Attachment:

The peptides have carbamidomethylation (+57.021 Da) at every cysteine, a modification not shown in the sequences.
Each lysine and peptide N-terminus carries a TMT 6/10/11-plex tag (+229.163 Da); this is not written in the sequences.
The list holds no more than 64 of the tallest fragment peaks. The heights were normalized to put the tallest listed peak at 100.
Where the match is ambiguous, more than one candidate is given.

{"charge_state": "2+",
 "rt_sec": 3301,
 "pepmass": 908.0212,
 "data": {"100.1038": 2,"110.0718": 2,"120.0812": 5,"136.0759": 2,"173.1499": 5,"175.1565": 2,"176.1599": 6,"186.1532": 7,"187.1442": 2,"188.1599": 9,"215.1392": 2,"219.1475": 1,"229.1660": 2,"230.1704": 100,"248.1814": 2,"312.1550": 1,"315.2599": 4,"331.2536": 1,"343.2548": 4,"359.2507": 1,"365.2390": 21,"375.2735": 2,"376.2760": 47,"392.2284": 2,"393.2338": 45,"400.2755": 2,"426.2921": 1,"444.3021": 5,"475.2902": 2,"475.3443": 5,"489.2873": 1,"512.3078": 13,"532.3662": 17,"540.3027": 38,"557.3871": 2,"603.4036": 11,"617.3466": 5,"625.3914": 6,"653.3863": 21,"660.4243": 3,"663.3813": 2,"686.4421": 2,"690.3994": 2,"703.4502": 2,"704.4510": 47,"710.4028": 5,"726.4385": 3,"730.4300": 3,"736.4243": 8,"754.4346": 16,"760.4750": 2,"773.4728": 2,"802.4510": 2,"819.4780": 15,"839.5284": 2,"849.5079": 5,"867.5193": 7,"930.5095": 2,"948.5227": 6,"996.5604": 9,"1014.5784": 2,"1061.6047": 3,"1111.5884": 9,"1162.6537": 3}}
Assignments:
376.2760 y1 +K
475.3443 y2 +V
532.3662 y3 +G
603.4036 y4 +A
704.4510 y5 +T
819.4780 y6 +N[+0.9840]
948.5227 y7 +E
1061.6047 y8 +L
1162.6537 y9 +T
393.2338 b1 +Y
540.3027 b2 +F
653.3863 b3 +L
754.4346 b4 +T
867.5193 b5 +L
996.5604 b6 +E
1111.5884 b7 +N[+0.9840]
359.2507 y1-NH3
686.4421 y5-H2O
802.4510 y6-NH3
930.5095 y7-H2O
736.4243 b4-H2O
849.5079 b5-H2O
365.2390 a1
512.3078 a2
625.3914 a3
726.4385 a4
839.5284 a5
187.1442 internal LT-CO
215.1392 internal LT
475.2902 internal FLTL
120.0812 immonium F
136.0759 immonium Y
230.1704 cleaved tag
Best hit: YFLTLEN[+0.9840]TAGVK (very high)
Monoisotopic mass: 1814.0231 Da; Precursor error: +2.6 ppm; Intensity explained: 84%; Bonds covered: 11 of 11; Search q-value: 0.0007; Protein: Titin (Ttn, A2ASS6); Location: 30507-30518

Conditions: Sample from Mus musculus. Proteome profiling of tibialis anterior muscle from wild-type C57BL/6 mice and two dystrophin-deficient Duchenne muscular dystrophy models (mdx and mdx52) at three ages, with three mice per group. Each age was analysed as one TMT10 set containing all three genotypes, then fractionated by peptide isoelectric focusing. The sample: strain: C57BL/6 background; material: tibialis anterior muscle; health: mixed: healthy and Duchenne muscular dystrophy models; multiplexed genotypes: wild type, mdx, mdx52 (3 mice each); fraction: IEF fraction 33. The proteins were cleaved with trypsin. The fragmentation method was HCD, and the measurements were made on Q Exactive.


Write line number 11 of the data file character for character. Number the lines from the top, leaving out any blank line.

475.3443 y2 +V